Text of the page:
THE BATTLE OF BEERSHEBA
Summary: The British Invasion of the Turkish Empire looked like it was going to come to an unpleasant end, it was up to 800 Anzac horsemen to save the day.
Date: October 31, 1917
Combatants: The British/ANZAC Invasion Force (led by Field Marshal Edmund Allenby) versus soldiers of the Turkish Empire.
Location: The town of Beersheba in Southern Israel.
Allied - Although there were some 47,000 Allied Infantrymen, 15,000 Cavalrymen and several Tanks, these troops actually were not involved in the attack, the charge was completely accomplished by those 800 Anzac horsemen!
Turkish - 4,500 Riflemen, 60 Machine Guns and 28 Artillery
Allied Casualties - 135 Infantrymen and 36 Cavalrymen.
Turkish Casualties - 1,000~ killed, 1,947 captured.
- Introduction -
The First World War was in full swing. British, Russian and French forces (known as the Allies) were on one side and the Central Powers (made up of German, Turkish and Austro-Hungarian armies) were on the other.
Great Britain had created an immense empire stretching all across the world including Egypt, Israel and other parts of the Middle East. The Turks also had their own empire, known as the Ottoman Empire. The Ottoman Empire was not as large as that of the British, but it still had a huge number of highly dedicated soldiers.
On the 26th of January 1915 German-led Turkish forces attempted to seize the British controlled Suez Canal. After two failed Turkish attacks the offensive turned in favour of the British who sustained only thirty fatalities while the Turks acquired some 1,500 casualties.
After these two decisive British victories, the Allies decided to invade the Middle East itself.
- The Plan -
Although the Turks did have a massive army, their army was not as strong as that of Britain and their soldiers were poorly armed. The Royal (British) Army on the other hand, was quite well armed and trained very well indeed. The British also had an advantage in that as a general rule their colonies and many of their former colonies were loyal to them, as a result the invading Royal Army had been joined by a strong body of Australian and New Zealand soldiers. Australia and New Zealand were two of Britain's former colonies and were still willing to pledge their troops to the Empire's service.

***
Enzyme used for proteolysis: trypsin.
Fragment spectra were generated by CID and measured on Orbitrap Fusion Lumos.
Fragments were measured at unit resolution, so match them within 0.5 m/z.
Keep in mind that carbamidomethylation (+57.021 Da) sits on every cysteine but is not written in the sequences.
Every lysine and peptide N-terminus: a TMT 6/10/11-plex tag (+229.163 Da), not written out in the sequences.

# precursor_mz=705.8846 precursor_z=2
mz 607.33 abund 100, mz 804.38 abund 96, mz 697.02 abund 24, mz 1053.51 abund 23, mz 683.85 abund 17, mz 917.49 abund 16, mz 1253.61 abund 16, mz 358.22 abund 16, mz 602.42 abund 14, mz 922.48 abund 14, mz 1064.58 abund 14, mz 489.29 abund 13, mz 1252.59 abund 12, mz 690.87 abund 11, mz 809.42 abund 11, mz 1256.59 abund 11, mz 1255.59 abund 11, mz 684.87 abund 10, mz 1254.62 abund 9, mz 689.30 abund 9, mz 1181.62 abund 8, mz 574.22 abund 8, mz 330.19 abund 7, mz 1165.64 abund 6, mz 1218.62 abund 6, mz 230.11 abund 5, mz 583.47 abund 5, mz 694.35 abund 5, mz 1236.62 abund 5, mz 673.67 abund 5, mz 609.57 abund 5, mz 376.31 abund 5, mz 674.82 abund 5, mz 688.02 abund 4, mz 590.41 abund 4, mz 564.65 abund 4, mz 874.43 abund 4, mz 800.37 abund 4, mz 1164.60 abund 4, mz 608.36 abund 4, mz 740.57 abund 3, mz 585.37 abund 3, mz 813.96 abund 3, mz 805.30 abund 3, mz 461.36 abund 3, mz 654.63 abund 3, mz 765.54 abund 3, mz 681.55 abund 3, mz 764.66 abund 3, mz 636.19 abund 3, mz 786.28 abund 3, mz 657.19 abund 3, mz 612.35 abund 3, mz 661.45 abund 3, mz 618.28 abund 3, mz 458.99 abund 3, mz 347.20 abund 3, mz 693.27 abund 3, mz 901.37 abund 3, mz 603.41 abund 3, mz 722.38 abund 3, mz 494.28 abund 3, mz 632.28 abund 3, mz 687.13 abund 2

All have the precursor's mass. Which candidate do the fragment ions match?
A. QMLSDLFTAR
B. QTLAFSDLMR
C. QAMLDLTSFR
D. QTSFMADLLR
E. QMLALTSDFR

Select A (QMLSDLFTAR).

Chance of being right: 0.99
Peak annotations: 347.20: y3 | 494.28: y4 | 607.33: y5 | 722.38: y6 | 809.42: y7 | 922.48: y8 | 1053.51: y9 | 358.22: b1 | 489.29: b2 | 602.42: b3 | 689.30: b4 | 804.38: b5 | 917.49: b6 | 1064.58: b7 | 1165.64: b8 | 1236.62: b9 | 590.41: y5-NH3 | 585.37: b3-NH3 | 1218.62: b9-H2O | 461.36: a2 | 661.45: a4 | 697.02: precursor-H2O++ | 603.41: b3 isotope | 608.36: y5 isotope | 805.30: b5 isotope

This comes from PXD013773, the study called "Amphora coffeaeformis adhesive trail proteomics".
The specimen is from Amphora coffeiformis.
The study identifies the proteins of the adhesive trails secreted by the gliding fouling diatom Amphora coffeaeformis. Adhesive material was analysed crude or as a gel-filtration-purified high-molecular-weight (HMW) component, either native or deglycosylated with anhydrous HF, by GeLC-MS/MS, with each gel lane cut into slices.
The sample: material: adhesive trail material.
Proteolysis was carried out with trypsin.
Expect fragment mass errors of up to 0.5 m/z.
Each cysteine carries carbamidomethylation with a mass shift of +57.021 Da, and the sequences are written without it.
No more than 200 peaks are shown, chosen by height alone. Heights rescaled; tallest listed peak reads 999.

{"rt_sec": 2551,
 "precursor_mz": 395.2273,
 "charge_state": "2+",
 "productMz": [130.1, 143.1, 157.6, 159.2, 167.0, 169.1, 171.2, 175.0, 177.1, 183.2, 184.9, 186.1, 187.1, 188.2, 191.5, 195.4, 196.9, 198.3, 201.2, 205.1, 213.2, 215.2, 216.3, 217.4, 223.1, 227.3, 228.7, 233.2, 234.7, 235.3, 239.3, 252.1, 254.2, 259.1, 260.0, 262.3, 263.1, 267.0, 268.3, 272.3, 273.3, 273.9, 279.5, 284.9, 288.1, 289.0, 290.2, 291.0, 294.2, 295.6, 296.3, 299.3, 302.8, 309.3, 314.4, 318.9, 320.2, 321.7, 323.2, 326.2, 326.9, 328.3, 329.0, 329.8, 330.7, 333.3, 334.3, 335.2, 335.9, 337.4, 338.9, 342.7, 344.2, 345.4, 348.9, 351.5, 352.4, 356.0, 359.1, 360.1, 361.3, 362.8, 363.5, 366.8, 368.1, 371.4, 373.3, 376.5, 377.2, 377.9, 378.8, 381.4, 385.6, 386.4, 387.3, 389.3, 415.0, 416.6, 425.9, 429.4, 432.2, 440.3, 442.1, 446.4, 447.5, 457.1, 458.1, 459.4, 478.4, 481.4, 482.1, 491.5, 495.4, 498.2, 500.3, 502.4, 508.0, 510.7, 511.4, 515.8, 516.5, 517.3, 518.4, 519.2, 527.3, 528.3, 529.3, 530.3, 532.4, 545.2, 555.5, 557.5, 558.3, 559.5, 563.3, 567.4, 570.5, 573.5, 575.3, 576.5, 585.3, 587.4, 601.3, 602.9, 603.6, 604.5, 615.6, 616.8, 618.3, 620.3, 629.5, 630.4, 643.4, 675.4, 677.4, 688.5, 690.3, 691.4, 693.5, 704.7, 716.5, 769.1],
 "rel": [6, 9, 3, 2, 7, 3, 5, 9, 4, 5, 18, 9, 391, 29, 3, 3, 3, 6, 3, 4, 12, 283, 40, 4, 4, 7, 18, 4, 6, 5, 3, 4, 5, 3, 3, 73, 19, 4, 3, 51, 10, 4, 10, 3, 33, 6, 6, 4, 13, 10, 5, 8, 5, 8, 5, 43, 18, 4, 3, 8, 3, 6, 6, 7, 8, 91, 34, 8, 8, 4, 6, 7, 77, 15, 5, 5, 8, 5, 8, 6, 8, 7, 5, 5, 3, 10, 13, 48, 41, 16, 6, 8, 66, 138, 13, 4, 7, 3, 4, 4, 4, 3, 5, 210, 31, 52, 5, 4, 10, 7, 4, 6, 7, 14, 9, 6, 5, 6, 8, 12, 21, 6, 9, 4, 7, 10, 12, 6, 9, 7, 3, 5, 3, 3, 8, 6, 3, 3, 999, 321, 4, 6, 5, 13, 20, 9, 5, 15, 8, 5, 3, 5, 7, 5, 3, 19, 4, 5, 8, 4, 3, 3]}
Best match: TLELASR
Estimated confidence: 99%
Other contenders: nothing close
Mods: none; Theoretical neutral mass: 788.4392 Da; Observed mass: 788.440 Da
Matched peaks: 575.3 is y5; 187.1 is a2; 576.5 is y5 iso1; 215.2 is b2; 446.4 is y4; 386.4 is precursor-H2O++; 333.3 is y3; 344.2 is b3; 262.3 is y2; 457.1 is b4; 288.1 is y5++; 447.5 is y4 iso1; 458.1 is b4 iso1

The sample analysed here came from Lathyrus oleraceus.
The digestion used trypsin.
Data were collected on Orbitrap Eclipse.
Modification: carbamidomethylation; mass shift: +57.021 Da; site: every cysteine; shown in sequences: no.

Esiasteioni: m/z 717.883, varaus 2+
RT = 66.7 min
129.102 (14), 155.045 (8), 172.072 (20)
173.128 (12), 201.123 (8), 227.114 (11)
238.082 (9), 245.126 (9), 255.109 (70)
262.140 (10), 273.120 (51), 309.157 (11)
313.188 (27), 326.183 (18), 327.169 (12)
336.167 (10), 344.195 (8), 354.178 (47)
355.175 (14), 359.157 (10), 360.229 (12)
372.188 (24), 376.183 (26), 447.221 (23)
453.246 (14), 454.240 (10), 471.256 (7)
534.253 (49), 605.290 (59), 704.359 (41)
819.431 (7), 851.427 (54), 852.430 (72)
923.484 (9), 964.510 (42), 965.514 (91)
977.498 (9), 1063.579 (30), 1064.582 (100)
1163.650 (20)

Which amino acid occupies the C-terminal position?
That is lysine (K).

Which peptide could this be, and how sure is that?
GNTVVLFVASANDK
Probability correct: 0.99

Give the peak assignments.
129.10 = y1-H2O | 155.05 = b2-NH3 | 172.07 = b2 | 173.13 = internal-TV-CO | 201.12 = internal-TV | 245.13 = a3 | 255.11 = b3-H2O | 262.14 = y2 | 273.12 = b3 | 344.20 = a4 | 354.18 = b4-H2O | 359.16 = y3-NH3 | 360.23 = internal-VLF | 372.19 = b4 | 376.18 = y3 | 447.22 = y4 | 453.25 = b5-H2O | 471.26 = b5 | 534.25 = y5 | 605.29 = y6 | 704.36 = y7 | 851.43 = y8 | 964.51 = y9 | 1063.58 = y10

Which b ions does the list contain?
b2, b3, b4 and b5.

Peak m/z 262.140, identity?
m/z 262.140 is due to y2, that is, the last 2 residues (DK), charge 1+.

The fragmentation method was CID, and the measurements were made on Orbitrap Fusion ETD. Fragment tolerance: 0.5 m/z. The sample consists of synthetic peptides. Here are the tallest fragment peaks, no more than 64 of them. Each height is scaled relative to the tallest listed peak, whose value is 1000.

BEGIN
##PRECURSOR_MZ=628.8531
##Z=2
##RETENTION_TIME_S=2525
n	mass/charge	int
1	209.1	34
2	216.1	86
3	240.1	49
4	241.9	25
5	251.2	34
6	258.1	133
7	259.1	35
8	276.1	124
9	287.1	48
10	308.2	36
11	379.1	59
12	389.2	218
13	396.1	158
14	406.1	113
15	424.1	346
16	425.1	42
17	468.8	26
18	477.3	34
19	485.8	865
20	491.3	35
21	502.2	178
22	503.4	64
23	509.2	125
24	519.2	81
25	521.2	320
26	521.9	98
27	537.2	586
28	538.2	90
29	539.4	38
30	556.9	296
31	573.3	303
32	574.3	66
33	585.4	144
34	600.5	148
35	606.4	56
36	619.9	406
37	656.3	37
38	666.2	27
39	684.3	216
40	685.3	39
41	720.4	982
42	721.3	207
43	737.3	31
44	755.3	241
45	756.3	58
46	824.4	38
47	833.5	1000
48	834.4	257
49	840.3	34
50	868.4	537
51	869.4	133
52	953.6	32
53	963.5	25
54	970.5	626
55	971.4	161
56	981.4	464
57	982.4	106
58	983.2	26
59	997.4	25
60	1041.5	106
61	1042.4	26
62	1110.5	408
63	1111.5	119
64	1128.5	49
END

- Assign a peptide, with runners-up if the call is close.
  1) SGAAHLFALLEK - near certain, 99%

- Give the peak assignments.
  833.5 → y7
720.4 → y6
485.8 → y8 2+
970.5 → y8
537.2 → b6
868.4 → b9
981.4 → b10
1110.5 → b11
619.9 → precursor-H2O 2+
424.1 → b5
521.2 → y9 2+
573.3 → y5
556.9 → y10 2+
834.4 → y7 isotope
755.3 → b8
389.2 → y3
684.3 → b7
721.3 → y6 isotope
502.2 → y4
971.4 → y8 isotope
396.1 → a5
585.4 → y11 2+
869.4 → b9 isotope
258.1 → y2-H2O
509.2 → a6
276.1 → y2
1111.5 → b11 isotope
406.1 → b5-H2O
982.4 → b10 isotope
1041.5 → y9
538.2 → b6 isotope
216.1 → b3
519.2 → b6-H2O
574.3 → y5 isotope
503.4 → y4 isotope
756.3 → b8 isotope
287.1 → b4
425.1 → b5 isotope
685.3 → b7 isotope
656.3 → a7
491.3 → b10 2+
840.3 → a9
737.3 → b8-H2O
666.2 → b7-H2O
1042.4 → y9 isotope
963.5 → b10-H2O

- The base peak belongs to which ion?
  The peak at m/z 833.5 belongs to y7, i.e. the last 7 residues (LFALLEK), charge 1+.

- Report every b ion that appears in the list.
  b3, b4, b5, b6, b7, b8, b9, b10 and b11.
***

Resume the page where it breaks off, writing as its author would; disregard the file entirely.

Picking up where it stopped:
This invading force was named the Egyptian Expeditionary Force.
Field Marshal Edmund Allenby, a wise man who also happened to be a devout Christian, had been placed in supreme command of the EEF (Egyptian Expeditionary Force). He, alongside an Australian named Lt-General Sir Henry Chauvel, was in charge of the invasion.
The obvious point to attack was Israel. This would allow the EEF to secure a vital position in Palestine, before sweeping through the rest of the Turkish Empire.
- The Invasion -
It was a steaming hot day in the Negev desert, Israel. The year was 1917 and the First World War was still raging. The British General Edmund Allenby had encountered a serious problem.
After two losses, the Egyptian Expeditionary Force had succeeded in invading Turkish occupied Israel. They had then advanced through the Negev desert in January that year. The going was very slow but eventually the troops had reached the small town of Beersheba.